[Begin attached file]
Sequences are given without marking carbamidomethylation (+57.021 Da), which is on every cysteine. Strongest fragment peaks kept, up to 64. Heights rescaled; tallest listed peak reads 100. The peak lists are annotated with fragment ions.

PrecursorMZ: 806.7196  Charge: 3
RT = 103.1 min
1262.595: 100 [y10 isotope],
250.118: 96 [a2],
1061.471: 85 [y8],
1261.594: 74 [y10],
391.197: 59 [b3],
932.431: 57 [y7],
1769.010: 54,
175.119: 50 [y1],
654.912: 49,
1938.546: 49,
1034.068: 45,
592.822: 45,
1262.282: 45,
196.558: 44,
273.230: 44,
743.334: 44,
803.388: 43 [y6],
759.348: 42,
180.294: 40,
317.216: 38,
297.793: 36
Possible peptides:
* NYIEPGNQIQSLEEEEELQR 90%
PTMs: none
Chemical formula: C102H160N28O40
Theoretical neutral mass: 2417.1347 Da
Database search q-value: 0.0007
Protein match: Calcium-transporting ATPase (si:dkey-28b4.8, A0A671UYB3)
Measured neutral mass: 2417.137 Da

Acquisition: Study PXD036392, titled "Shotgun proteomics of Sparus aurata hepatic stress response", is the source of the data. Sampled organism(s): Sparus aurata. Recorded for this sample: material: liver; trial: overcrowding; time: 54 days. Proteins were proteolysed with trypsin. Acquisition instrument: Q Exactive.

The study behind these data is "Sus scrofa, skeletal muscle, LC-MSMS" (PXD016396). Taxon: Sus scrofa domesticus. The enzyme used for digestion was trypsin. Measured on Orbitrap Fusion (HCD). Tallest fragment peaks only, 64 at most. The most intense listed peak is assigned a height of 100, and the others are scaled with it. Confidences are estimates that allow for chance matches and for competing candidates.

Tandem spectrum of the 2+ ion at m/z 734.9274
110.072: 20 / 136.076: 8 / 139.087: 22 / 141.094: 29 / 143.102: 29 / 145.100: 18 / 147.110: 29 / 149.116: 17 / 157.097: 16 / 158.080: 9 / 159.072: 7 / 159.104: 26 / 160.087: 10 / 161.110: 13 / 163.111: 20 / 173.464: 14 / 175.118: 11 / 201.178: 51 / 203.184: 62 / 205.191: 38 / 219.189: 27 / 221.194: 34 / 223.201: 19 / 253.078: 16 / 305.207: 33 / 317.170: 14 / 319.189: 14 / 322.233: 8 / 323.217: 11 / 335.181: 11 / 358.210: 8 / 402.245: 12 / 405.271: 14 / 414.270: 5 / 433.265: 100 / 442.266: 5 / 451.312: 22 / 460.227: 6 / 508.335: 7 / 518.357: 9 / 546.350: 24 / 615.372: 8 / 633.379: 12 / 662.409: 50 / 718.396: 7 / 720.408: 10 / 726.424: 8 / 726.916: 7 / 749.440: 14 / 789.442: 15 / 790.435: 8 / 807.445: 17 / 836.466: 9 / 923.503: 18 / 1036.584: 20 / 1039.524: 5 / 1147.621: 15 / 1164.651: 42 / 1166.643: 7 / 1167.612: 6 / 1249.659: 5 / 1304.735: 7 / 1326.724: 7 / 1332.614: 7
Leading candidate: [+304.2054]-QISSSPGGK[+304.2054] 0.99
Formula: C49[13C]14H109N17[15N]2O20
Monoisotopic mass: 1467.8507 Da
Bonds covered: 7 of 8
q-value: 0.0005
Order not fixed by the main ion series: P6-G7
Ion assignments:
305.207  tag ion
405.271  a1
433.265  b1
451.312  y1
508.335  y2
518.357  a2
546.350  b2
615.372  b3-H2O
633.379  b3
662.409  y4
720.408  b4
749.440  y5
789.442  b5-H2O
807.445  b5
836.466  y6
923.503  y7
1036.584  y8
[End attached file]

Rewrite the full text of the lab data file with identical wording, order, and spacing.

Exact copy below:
Sequences are given without marking carbamidomethylation (+57.021 Da), which is on every cysteine. Strongest fragment peaks kept, up to 64. Heights rescaled; tallest listed peak reads 100. The peak lists are annotated with fragment ions.

PrecursorMZ: 806.7196  Charge: 3
RT = 103.1 min
1262.595: 100 [y10 isotope],
250.118: 96 [a2],
1061.471: 85 [y8],
1261.594: 74 [y10],
391.197: 59 [b3],
932.431: 57 [y7],
1769.010: 54,
175.119: 50 [y1],
654.912: 49,
1938.546: 49,
1034.068: 45,
592.822: 45,
1262.282: 45,
196.558: 44,
273.230: 44,
743.334: 44,
803.388: 43 [y6],
759.348: 42,
180.294: 40,
317.216: 38,
297.793: 36
Possible peptides:
* NYIEPGNQIQSLEEEEELQR 90%
PTMs: none
Chemical formula: C102H160N28O40
Theoretical neutral mass: 2417.1347 Da
Database search q-value: 0.0007
Protein match: Calcium-transporting ATPase (si:dkey-28b4.8, A0A671UYB3)
Measured neutral mass: 2417.137 Da

Acquisition: Study PXD036392, titled "Shotgun proteomics of Sparus aurata hepatic stress response", is the source of the data. Sampled organism(s): Sparus aurata. Recorded for this sample: material: liver; trial: overcrowding; time: 54 days. Proteins were proteolysed with trypsin. Acquisition instrument: Q Exactive.

The study behind these data is "Sus scrofa, skeletal muscle, LC-MSMS" (PXD016396). Taxon: Sus scrofa domesticus. The enzyme used for digestion was trypsin. Measured on Orbitrap Fusion (HCD). Tallest fragment peaks only, 64 at most. The most intense listed peak is assigned a height of 100, and the others are scaled with it. Confidences are estimates that allow for chance matches and for competing candidates.

Tandem spectrum of the 2+ ion at m/z 734.9274
110.072: 20 / 136.076: 8 / 139.087: 22 / 141.094: 29 / 143.102: 29 / 145.100: 18 / 147.110: 29 / 149.116: 17 / 157.097: 16 / 158.080: 9 / 159.072: 7 / 159.104: 26 / 160.087: 10 / 161.110: 13 / 163.111: 20 / 173.464: 14 / 175.118: 11 / 201.178: 51 / 203.184: 62 / 205.191: 38 / 219.189: 27 / 221.194: 34 / 223.201: 19 / 253.078: 16 / 305.207: 33 / 317.170: 14 / 319.189: 14 / 322.233: 8 / 323.217: 11 / 335.181: 11 / 358.210: 8 / 402.245: 12 / 405.271: 14 / 414.270: 5 / 433.265: 100 / 442.266: 5 / 451.312: 22 / 460.227: 6 / 508.335: 7 / 518.357: 9 / 546.350: 24 / 615.372: 8 / 633.379: 12 / 662.409: 50 / 718.396: 7 / 720.408: 10 / 726.424: 8 / 726.916: 7 / 749.440: 14 / 789.442: 15 / 790.435: 8 / 807.445: 17 / 836.466: 9 / 923.503: 18 / 1036.584: 20 / 1039.524: 5 / 1147.621: 15 / 1164.651: 42 / 1166.643: 7 / 1167.612: 6 / 1249.659: 5 / 1304.735: 7 / 1326.724: 7 / 1332.614: 7
Leading candidate: [+304.2054]-QISSSPGGK[+304.2054] 0.99
Formula: C49[13C]14H109N17[15N]2O20
Monoisotopic mass: 1467.8507 Da
Bonds covered: 7 of 8
q-value: 0.0005
Order not fixed by the main ion series: P6-G7
Ion assignments:
305.207  tag ion
405.271  a1
433.265  b1
451.312  y1
508.335  y2
518.357  a2
546.350  b2
615.372  b3-H2O
633.379  b3
662.409  y4
720.408  b4
749.440  y5
789.442  b5-H2O
807.445  b5
836.466  y6
923.503  y7
1036.584  y8